By: Kelly Byrnes
Once again, I agonized over my IBWAA Hall of Fame ballot. It’s an honor to have a vote and I take it seriously. Last year I voted for eight and voted for the same number this time around. I did change my mind and voted for someone that I hadn’t voted for before. I really thought I was changing my mind on Bonds, Clemens and Ramirez but when I went to check their names on the ballot I just couldn’t do it. I know there is probably a steroid user already in the Hall. It is the thing that I agonize over every year.
Note: Vladimir Guerrero and Edgar Martinez have already been honored in previous IBWAA elections, which is why you don’t see their names listed here.
WHO I VOTED FOR:
3rd year on ballot. Hoffman gets overshadowed because he pitched in the same era as Mariano Rivera but he is probably just as good as a pitcher. He pitched in a smaller market and definitely didn’t have the same postseason success that Rivera did. 7-time All-Star, 601 saves (2nd most all time) and a career 2.87 ERA.
1st year on ballot. Plain and simple Larry “Chipper” Jones is a 1st ballot Hall of Famer. Just check out his numbers: #1 overall draft pick, 1999 NL MVP, 8-time All-Star, 2 Silver Sluggers, 1995 World Series Champion, 468 HR’s, and 1,623 RBI’s. Always helps when you spend your entire 19 year career with one team.
5th year on ballot. He was one of the most prolific power hitting second baseman of all time (377 HR’s most ever for a 2B). Just look at a few of his numbers compared to a couple of second baseman’s already in the HOF. AVG: Kent .290, Sandberg .285, Biggio .281. OPS: Kent .855, Sandberg .795, Biggio .796. OPS+: Kent 123, Sandberg 114, Biggio 112. One of our writers wrote a piece on why Kent belongs in the Hall, The Case for Jeff Kent. 5-time All-Star, 2000 NL MVP and 4 Silver Sluggers.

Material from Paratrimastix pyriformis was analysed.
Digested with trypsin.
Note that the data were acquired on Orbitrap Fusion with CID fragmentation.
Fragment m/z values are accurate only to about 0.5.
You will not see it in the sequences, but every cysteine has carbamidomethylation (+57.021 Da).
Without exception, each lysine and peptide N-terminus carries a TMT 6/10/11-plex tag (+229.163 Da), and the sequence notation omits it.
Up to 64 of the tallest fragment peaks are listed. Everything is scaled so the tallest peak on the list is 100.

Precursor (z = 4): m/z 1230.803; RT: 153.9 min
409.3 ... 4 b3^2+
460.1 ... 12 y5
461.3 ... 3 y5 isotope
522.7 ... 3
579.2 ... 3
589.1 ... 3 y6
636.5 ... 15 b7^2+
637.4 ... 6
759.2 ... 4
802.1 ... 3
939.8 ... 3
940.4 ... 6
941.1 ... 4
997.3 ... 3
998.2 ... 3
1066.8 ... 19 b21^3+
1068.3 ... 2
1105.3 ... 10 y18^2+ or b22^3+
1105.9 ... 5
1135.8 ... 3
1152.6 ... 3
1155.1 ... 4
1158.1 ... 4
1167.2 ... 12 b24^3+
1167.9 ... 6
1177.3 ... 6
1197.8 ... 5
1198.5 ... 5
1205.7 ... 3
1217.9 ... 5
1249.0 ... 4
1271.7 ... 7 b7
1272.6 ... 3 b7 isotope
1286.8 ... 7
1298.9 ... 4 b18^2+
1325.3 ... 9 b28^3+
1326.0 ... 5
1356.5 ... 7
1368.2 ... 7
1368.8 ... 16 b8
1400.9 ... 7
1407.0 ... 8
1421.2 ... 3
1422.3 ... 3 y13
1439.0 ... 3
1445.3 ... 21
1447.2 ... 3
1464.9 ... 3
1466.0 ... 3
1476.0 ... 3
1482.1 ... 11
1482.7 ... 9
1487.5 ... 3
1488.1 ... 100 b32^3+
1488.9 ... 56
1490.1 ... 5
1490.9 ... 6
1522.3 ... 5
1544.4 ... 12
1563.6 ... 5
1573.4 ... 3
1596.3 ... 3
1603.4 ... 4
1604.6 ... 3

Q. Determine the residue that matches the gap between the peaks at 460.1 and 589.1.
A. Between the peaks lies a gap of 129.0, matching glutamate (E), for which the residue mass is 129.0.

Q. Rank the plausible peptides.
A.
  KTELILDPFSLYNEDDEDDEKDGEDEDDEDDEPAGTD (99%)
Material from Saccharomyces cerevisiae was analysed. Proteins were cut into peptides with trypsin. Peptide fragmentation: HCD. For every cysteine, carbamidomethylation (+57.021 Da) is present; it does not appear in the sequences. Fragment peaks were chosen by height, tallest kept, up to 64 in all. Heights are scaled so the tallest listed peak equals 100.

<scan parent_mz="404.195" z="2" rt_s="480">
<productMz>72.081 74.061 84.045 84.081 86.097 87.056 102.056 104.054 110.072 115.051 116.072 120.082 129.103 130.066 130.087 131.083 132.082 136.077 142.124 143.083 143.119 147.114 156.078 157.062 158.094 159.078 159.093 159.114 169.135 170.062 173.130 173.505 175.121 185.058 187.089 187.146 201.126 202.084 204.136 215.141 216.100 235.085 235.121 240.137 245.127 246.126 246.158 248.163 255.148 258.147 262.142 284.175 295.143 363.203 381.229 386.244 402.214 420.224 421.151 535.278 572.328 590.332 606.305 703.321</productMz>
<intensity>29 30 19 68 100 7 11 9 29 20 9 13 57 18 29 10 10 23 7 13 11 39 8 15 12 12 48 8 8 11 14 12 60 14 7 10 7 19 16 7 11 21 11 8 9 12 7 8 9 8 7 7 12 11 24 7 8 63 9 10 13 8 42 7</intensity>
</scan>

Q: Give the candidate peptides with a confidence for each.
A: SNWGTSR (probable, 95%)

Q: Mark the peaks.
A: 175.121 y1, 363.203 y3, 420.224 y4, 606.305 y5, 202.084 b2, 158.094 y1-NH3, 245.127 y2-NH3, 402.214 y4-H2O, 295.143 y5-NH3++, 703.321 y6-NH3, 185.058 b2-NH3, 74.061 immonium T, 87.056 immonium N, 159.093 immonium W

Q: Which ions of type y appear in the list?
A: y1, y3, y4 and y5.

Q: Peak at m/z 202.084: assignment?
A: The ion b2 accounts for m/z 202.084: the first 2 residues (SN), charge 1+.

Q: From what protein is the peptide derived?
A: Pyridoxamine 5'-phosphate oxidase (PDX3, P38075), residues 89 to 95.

9th year on ballot. McGriff played in the wrong era. Put his numbers in any other era and he’s a shoe in for the Hall but because of the inflated numbers during his time he gets overlooked. 5-time All-Star, 4-time Silver Slugger, 493 HR’s, .509 SLG, .886 OPS. He belongs in the Hall, take a closer look and you will agree.
5th year on ballot. Mussina is who I changed my mind on. A couple years ago I didn’t even have him on my Near Misses list. He pitched his entire 18 year career in the AL East during the Steroid Era for the Orioles and Yankees, that’s impressive in its own rights. He finished in the top six in Cy Young voting nine times. 270 wins, 2,813 K’s, 5-time All-Star and 7 Gold Gloves.
1st year on ballot. Is Thome a Hall of Famer, yes I believe so but I can’t say that he was ever one of the best players during his time. He compiled some impressive numbers in his 22 year career, 612 HR’s, 1,699 RBI’s, 1,583 runs, 451 doubles and a career .956 OPS. He finished in the top seven in MVP voting four times. 5-time All-Star and 1 Silver Slugger.
3rd year on ballot. Wagner has a long road to the Hall and I’m not sure why. A lot of his numbers are right there with Hoffman and a few are better. Career 2.31 ERA blows away Trevor Hoffman’s. His 11.9 K/9 are higher then both Mariano Rivera and Hoffman. He pitched less innings compared to relievers already in the Hall and that hurts him. 422 career saves and a 7-time All-Star.
8th year on ballot. Walker gets hurt big time because he played most of his career in Colorado and that’s unfair. His road splits are just as good as some players already in the Hall. A big part of his game was his OF defense and that plays no matter what city you play in. Another one of our writers wrote a piece on why Walker belongs, The Case for Larry Walker. 5-time All-Star, 1997 NL MVP, 3 Silver Sluggers and 7 Gold Gloves.